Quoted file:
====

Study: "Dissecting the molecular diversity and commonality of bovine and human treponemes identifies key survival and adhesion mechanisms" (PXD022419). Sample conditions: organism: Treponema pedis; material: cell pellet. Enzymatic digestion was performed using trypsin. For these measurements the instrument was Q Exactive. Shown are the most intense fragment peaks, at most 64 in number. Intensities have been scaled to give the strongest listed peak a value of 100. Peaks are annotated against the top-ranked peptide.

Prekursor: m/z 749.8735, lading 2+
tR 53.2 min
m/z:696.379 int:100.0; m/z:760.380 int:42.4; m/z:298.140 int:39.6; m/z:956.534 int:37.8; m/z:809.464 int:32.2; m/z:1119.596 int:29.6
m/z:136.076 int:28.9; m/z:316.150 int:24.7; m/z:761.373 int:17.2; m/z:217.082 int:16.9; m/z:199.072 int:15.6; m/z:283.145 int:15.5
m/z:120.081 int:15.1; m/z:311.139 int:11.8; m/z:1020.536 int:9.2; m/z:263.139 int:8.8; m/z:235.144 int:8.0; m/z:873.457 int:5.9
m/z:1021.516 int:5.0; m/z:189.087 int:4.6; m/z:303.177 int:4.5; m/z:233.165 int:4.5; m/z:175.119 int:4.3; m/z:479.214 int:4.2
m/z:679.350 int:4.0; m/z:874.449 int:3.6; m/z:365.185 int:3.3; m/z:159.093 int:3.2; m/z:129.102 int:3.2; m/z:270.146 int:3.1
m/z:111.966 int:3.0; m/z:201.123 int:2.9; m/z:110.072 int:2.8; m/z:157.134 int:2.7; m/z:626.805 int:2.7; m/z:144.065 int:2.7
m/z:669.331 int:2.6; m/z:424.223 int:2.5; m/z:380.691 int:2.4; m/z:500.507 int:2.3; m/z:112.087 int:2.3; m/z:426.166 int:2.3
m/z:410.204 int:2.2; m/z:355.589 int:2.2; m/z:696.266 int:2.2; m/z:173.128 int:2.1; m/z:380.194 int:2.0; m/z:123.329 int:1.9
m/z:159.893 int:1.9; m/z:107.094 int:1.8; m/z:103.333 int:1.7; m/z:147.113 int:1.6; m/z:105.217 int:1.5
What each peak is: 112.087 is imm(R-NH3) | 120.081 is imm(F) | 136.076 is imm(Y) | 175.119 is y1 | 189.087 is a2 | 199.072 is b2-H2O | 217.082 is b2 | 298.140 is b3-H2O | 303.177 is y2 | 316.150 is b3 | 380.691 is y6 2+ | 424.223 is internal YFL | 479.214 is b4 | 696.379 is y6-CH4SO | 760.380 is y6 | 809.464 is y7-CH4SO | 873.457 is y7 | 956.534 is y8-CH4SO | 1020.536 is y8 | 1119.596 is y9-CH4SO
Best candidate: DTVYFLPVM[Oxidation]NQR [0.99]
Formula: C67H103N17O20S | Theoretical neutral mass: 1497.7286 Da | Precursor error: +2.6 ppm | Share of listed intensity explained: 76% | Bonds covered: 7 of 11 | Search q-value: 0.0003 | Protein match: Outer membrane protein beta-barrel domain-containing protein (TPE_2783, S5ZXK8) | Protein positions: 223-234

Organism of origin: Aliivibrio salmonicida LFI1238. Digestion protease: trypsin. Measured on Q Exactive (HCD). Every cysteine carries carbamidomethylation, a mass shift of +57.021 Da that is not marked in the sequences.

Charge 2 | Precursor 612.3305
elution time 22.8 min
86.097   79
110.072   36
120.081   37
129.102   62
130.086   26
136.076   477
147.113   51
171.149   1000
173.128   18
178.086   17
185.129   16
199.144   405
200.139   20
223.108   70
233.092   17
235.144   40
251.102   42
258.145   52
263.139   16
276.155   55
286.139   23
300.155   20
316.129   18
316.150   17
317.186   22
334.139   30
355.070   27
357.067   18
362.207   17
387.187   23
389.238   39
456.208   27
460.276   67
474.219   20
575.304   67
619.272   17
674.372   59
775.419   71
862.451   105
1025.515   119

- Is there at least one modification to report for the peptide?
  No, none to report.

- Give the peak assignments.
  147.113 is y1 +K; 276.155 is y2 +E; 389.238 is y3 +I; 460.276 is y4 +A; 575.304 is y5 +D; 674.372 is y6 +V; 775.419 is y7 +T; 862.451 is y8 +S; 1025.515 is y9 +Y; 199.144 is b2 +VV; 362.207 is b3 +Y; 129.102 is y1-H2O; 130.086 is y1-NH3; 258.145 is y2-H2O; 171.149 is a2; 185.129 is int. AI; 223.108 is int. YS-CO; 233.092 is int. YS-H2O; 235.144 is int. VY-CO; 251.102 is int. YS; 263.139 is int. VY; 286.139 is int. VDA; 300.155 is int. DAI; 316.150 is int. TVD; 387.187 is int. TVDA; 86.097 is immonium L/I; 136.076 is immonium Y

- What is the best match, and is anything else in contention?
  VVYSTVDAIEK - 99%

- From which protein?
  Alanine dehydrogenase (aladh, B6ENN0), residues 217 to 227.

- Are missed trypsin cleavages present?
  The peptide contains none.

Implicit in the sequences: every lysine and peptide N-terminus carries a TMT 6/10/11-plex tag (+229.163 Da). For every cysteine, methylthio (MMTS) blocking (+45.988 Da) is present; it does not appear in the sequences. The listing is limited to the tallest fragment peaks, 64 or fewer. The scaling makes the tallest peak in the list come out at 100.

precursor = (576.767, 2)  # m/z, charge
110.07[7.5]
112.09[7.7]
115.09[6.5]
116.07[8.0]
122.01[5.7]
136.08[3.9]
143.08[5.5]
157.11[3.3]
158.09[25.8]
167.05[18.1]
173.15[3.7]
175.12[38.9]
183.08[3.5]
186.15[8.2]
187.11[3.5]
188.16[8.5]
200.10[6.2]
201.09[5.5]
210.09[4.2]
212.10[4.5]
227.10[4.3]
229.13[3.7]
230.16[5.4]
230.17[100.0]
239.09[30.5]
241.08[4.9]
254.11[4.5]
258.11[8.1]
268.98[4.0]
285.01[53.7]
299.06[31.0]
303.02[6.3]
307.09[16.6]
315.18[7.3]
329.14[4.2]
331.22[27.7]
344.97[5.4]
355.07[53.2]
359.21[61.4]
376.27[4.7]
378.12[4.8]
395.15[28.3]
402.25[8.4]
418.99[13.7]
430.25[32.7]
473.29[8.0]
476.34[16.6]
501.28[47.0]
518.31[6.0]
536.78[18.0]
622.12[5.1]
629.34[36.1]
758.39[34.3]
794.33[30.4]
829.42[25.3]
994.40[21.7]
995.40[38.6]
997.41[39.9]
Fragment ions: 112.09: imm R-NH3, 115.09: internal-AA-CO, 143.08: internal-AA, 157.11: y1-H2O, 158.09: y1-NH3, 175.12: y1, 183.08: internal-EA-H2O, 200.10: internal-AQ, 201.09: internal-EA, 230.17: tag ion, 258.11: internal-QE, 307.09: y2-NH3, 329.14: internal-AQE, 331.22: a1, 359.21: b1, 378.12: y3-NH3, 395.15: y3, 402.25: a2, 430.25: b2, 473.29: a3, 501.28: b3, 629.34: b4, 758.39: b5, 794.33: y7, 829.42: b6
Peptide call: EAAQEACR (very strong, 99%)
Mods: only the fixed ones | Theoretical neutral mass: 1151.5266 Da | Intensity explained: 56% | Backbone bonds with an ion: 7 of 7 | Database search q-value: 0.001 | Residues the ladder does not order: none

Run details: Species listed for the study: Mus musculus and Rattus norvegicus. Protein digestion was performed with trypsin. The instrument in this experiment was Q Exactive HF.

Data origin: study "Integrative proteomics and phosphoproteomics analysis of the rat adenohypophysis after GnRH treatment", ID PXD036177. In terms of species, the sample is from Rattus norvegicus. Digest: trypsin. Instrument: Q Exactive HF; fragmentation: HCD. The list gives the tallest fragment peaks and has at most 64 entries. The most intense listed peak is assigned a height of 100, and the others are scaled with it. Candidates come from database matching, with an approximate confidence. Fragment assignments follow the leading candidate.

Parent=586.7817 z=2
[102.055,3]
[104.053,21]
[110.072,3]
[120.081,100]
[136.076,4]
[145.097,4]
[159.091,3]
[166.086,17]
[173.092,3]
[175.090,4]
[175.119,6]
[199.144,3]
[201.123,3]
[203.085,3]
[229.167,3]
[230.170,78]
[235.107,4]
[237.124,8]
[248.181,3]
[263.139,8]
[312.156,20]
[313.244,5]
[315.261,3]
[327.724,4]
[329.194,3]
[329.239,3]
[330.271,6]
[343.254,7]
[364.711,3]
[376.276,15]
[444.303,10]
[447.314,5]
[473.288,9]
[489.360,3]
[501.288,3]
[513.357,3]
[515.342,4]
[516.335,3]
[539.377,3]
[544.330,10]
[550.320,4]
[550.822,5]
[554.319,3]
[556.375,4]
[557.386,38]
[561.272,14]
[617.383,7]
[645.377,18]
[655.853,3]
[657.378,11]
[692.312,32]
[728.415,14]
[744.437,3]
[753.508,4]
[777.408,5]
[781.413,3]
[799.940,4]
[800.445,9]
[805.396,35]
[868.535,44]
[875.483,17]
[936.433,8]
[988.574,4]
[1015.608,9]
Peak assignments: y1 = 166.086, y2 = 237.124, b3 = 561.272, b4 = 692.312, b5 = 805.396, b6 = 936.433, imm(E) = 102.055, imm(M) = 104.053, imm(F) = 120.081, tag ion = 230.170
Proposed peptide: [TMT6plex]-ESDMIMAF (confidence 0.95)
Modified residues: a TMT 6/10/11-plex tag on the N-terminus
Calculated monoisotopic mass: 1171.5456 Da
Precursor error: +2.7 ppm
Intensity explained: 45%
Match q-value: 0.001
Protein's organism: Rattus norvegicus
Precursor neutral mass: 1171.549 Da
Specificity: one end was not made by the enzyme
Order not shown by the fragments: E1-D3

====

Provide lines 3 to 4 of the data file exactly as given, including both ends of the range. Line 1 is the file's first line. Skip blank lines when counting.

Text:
tR 53.2 min
m/z:696.379 int:100.0; m/z:760.380 int:42.4; m/z:298.140 int:39.6; m/z:956.534 int:37.8; m/z:809.464 int:32.2; m/z:1119.596 int:29.6